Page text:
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## AP®︎ Calculus BC (2017 edition)

### Course: AP®︎ Calculus BC (2017 edition) > Unit 6

Lesson 7: Justifying properties of functions using the second derivative- Inflection points from graphs of function & derivatives
- Justification using second derivative: maximum point
- Justification using second derivative: inflection point
- Justification using second derivative
- Justification using second derivative
- Worked example: Inflection points from first derivative
- Worked example: Inflection points from second derivative
- Inflection points from graphs of first & second derivatives
- Second derivative test
- Second derivative test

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# Worked example: Inflection points from second derivative

Recognizing inflection points of function 𝑔 from the graph of its second derivative 𝑔''.

## Want to join the conversation?

- What is the definition of inflection points(2 votes)
- Hi Jayaram,

You can think of inflection points three ways:

(1) the point at which a function changes concavity

(2) the point at which the derivative of a function changes direction

(3) the point at which the 2nd derivative of a function changes sign(5 votes)

## Video transcript

- [Instructor] Let g be a
twice differentiable function defined over the closed interval from negative seven to seven, so it includes those
endpoints of the interval. This is the graph of its second
derivative, g prime prime, so that's the graph right over there, y is equal to g prime prime of x. And they ask us how many inflection points does the graph of g have? So, let's just remind ourselves
what an inflection point is. So, that is when we go from
being concave downwards to concave upwards, so
something like this. And another way to think about it, a point where our slope goes
from decreasing to increasing. So, here our slope is that,
then it's a little lower, then it's a little lower,
then it's a little lower, but then all of a sudden
it starts increasing again. It starts increasing, getting
higher, higher, and higher. So, that would be an inflection point, whatever x value where
that would actually happen. That would be the inflection point. You could go the other way around. You could have a function
that looks something like this where we have a negative slope, but then our slope is increasing, slope is increasing, slope is increasing, but then our slope
begins decreasing again. This too would be an inflection point. So, in other videos we go
into more of the intuition of how do you think about the
first and second derivatives of a function at an inflection point? But the big picture, at least for the purposes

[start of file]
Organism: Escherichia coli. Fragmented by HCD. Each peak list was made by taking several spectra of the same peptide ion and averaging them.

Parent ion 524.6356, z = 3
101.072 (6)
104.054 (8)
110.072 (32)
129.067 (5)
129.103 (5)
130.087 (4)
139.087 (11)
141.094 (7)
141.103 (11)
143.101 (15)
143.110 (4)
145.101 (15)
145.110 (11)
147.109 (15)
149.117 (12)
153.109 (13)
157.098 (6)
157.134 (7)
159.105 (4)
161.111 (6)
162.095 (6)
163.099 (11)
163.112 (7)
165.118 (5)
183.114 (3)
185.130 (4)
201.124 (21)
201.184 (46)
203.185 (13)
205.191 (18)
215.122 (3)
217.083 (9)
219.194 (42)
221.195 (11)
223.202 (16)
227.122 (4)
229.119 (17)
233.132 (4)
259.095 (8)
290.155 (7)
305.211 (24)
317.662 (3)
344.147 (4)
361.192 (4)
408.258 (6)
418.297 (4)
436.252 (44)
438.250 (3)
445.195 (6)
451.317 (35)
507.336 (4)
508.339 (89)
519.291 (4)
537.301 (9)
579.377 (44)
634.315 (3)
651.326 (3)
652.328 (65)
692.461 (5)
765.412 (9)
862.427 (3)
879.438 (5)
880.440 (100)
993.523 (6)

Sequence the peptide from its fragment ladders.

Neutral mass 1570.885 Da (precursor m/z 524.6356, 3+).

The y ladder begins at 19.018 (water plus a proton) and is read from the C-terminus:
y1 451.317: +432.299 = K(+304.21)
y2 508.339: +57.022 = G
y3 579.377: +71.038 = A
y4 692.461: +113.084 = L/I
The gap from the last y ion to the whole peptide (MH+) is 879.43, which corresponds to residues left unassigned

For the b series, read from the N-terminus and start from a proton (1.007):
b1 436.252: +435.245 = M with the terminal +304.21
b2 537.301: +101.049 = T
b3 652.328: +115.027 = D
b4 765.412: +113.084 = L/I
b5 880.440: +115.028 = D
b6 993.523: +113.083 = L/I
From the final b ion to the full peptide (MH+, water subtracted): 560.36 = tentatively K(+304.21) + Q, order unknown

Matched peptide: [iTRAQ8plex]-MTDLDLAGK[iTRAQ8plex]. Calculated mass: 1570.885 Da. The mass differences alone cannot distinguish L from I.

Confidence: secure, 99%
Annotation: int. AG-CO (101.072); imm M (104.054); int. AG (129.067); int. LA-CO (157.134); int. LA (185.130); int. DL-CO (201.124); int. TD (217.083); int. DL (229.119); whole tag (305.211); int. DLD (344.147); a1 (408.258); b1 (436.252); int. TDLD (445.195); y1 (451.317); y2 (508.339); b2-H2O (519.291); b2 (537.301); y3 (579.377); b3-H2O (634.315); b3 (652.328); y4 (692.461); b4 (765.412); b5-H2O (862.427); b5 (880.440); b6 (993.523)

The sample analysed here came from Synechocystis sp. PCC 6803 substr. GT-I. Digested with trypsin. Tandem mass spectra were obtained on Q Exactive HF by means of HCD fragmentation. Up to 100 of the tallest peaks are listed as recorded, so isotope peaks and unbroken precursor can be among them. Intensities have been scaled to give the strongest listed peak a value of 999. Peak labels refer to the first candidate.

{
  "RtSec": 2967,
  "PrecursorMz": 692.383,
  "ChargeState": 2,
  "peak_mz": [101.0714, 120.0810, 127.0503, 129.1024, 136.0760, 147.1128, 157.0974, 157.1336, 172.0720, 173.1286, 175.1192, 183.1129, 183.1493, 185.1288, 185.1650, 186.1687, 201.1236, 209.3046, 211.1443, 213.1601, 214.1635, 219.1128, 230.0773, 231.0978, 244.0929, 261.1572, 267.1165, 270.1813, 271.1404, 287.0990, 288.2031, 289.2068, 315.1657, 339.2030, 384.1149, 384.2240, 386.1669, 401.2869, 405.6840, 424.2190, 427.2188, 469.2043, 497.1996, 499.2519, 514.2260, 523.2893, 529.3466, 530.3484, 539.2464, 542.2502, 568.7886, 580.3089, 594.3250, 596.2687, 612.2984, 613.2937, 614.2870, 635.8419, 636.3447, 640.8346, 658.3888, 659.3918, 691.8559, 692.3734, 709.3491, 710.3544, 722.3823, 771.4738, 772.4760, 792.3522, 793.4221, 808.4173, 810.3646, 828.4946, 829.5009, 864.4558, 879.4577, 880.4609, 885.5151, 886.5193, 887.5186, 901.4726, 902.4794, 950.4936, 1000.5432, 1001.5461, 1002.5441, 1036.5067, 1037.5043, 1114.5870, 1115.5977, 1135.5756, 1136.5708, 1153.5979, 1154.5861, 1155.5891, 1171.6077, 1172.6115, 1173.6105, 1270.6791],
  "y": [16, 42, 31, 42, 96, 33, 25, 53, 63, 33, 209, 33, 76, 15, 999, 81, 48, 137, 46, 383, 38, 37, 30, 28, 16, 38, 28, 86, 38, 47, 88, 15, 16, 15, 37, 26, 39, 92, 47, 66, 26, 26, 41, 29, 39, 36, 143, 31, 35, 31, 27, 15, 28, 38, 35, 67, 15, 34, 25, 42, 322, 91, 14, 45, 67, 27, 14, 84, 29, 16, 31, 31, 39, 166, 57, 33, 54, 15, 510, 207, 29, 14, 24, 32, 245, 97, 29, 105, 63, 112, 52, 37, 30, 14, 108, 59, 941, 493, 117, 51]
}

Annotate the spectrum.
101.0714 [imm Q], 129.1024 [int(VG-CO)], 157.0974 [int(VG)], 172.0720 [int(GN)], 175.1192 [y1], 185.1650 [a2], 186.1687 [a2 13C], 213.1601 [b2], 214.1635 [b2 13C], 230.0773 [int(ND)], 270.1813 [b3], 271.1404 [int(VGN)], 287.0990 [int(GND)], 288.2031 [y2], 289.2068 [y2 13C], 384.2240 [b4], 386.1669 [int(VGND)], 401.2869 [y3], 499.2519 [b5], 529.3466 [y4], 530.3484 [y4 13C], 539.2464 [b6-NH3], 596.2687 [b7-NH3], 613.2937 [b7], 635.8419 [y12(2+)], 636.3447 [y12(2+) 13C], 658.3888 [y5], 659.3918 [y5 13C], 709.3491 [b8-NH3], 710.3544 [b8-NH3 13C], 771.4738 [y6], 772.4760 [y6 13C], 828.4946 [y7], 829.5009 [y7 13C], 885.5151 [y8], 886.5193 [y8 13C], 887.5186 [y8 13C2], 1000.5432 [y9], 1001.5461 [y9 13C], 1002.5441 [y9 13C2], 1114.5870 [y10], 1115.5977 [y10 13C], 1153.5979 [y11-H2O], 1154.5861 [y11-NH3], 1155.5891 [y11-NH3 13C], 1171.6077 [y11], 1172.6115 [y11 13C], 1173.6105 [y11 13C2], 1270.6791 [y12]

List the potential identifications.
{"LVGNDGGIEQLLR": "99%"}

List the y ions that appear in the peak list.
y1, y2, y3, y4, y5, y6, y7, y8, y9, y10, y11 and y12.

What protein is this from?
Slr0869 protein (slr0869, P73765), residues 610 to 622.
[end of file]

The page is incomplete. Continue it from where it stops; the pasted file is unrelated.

of this worked example, is to realize when you're
looking at the second derivative, you have an inflection point where the second derivative
crosses the x axis. It's not enough to just touch the x axis. You must cross the x axis. And so right over here we
are crossing the x axis, so that is an inflection point. Right over here, we are
crossing the x axis, so that is an inflection point. Here and here we touch the x axis. Our second derivative is equal to zero. But we don't cross. We don't cross the actual x axis. We don't go from being
positive to negative. We stay non-negative this entire time. Similarly right over here, maybe something interesting
happens past this point, but they're telling us that the function is only defined over this interval, so actually nothing happens
beyond getting that point, so we're not going to cross the x axis. So, to answer the question, how many inflection points
does the graph g have, well, it has two inflection points looking at the second derivative here. Now, we know the answer. Why does that make sense? Why do you have to cross the x axis? Well, let's just imagine. Let's say that this is the
graph of a second derivative. So, this is f prime prime. So, the first derivative, for
example, could look like this. The first derivative might look like this, where over here we have a negative slope, negative slope, negative
slope, negative slope, but it's getting closer and closer, and then right over here, all of a sudden the slope
becomes positive and increasing. So, that would be f prime of x. And then you could think about, well, if this is describing the
derivative of our function, then what's our function
going to look like? Well, our function over here would have a very positive slope, but then the slope would keep decreasing all the way up until this point, and then it increases again. So, we have a positive
slope right over here. So, for example, our function
might look like this. It might have a very positive slope, but then the slope keeps decreasing, and then right over here all of a sudden, the slope begins increasing. The slope begins increasing again. And so here we were concave
downward over this first part, over this first part. We have a positive slope,
but it's decreasing. Positive slope, but it's decreasing. And then we go to having a positive slope, but now we are increasing again. And so this should give you
a good sense for why you need to cross the x axis in
the second derivative.